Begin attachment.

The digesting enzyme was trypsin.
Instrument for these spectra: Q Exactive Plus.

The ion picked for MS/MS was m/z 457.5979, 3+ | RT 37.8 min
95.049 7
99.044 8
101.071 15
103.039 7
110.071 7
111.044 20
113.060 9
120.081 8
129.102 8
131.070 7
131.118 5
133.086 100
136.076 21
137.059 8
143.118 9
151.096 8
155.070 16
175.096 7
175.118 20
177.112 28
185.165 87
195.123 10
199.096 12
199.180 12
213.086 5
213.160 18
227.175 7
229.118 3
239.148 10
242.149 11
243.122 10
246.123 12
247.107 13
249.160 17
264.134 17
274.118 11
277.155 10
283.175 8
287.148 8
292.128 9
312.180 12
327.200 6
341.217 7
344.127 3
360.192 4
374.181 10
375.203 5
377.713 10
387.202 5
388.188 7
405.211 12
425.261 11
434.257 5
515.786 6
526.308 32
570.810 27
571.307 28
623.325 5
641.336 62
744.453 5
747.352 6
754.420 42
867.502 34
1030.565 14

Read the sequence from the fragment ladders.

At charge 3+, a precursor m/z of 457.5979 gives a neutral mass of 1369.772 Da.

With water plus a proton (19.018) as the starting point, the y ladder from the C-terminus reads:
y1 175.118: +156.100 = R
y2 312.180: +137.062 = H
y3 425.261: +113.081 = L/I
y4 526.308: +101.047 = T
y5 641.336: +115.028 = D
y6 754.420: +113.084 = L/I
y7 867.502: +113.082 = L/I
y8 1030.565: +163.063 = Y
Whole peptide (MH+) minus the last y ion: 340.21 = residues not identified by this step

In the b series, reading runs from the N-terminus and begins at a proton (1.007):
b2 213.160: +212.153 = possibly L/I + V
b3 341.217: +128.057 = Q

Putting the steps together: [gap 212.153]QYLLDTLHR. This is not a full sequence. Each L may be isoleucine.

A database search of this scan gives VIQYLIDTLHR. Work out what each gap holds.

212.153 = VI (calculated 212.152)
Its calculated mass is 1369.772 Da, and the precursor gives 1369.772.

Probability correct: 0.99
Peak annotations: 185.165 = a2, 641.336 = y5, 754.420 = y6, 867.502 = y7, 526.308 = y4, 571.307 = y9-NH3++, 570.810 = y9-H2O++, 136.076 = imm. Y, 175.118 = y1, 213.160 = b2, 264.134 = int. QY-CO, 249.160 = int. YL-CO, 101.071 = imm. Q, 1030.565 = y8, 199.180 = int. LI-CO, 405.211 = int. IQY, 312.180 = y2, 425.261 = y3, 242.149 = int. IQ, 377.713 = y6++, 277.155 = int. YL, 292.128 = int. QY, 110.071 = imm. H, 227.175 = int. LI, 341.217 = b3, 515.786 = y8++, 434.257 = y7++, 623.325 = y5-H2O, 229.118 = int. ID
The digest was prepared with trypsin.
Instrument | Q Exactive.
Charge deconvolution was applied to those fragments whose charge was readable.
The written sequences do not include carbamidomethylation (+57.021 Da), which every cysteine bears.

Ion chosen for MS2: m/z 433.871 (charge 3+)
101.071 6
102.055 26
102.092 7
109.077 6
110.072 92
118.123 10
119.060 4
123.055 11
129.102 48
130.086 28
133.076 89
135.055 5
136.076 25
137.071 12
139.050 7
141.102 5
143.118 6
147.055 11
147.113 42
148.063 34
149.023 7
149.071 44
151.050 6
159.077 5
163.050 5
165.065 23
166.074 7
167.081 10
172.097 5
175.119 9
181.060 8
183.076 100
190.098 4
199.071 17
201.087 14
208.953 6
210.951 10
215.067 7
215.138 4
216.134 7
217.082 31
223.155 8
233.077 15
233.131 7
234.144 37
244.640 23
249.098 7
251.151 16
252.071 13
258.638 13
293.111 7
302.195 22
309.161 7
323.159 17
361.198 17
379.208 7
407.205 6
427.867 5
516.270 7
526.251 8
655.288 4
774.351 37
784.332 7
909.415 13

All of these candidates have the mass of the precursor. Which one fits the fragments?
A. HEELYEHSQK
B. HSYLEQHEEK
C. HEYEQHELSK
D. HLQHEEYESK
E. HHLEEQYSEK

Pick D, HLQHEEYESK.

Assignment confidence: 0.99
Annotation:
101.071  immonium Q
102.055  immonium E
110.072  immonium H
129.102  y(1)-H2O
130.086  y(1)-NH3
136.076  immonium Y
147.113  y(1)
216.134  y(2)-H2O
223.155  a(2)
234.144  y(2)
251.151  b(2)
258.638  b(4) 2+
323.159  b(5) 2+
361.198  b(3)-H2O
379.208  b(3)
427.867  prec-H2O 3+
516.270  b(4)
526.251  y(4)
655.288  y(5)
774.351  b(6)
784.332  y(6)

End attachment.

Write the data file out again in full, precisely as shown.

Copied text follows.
The digesting enzyme was trypsin.
Instrument for these spectra: Q Exactive Plus.

The ion picked for MS/MS was m/z 457.5979, 3+ | RT 37.8 min
95.049 7
99.044 8
101.071 15
103.039 7
110.071 7
111.044 20
113.060 9
120.081 8
129.102 8
131.070 7
131.118 5
133.086 100
136.076 21
137.059 8
143.118 9
151.096 8
155.070 16
175.096 7
175.118 20
177.112 28
185.165 87
195.123 10
199.096 12
199.180 12
213.086 5
213.160 18
227.175 7
229.118 3
239.148 10
242.149 11
243.122 10
246.123 12
247.107 13
249.160 17
264.134 17
274.118 11
277.155 10
283.175 8
287.148 8
292.128 9
312.180 12
327.200 6
341.217 7
344.127 3
360.192 4
374.181 10
375.203 5
377.713 10
387.202 5
388.188 7
405.211 12
425.261 11
434.257 5
515.786 6
526.308 32
570.810 27
571.307 28
623.325 5
641.336 62
744.453 5
747.352 6
754.420 42
867.502 34
1030.565 14

Read the sequence from the fragment ladders.

At charge 3+, a precursor m/z of 457.5979 gives a neutral mass of 1369.772 Da.

With water plus a proton (19.018) as the starting point, the y ladder from the C-terminus reads:
y1 175.118: +156.100 = R
y2 312.180: +137.062 = H
y3 425.261: +113.081 = L/I
y4 526.308: +101.047 = T
y5 641.336: +115.028 = D
y6 754.420: +113.084 = L/I
y7 867.502: +113.082 = L/I
y8 1030.565: +163.063 = Y
Whole peptide (MH+) minus the last y ion: 340.21 = residues not identified by this step

In the b series, reading runs from the N-terminus and begins at a proton (1.007):
b2 213.160: +212.153 = possibly L/I + V
b3 341.217: +128.057 = Q

Putting the steps together: [gap 212.153]QYLLDTLHR. This is not a full sequence. Each L may be isoleucine.

A database search of this scan gives VIQYLIDTLHR. Work out what each gap holds.

212.153 = VI (calculated 212.152)
Its calculated mass is 1369.772 Da, and the precursor gives 1369.772.

Probability correct: 0.99
Peak annotations: 185.165 = a2, 641.336 = y5, 754.420 = y6, 867.502 = y7, 526.308 = y4, 571.307 = y9-NH3++, 570.810 = y9-H2O++, 136.076 = imm. Y, 175.118 = y1, 213.160 = b2, 264.134 = int. QY-CO, 249.160 = int. YL-CO, 101.071 = imm. Q, 1030.565 = y8, 199.180 = int. LI-CO, 405.211 = int. IQY, 312.180 = y2, 425.261 = y3, 242.149 = int. IQ, 377.713 = y6++, 277.155 = int. YL, 292.128 = int. QY, 110.071 = imm. H, 227.175 = int. LI, 341.217 = b3, 515.786 = y8++, 434.257 = y7++, 623.325 = y5-H2O, 229.118 = int. ID
The digest was prepared with trypsin.
Instrument | Q Exactive.
Charge deconvolution was applied to those fragments whose charge was readable.
The written sequences do not include carbamidomethylation (+57.021 Da), which every cysteine bears.

Ion chosen for MS2: m/z 433.871 (charge 3+)
101.071 6
102.055 26
102.092 7
109.077 6
110.072 92
118.123 10
119.060 4
123.055 11
129.102 48
130.086 28
133.076 89
135.055 5
136.076 25
137.071 12
139.050 7
141.102 5
143.118 6
147.055 11
147.113 42
148.063 34
149.023 7
149.071 44
151.050 6
159.077 5
163.050 5
165.065 23
166.074 7
167.081 10
172.097 5
175.119 9
181.060 8
183.076 100
190.098 4
199.071 17
201.087 14
208.953 6
210.951 10
215.067 7
215.138 4
216.134 7
217.082 31
223.155 8
233.077 15
233.131 7
234.144 37
244.640 23
249.098 7
251.151 16
252.071 13
258.638 13
293.111 7
302.195 22
309.161 7
323.159 17
361.198 17
379.208 7
407.205 6
427.867 5
516.270 7
526.251 8
655.288 4
774.351 37
784.332 7
909.415 13

All of these candidates have the mass of the precursor. Which one fits the fragments?
A. HEELYEHSQK
B. HSYLEQHEEK
C. HEYEQHELSK
D. HLQHEEYESK
E. HHLEEQYSEK

Pick D, HLQHEEYESK.

Assignment confidence: 0.99
Annotation:
101.071  immonium Q
102.055  immonium E
110.072  immonium H
129.102  y(1)-H2O
130.086  y(1)-NH3
136.076  immonium Y
147.113  y(1)
216.134  y(2)-H2O
223.155  a(2)
234.144  y(2)
251.151  b(2)
258.638  b(4) 2+
323.159  b(5) 2+
361.198  b(3)-H2O
379.208  b(3)
427.867  prec-H2O 3+
516.270  b(4)
526.251  y(4)
655.288  y(5)
774.351  b(6)
784.332  y(6)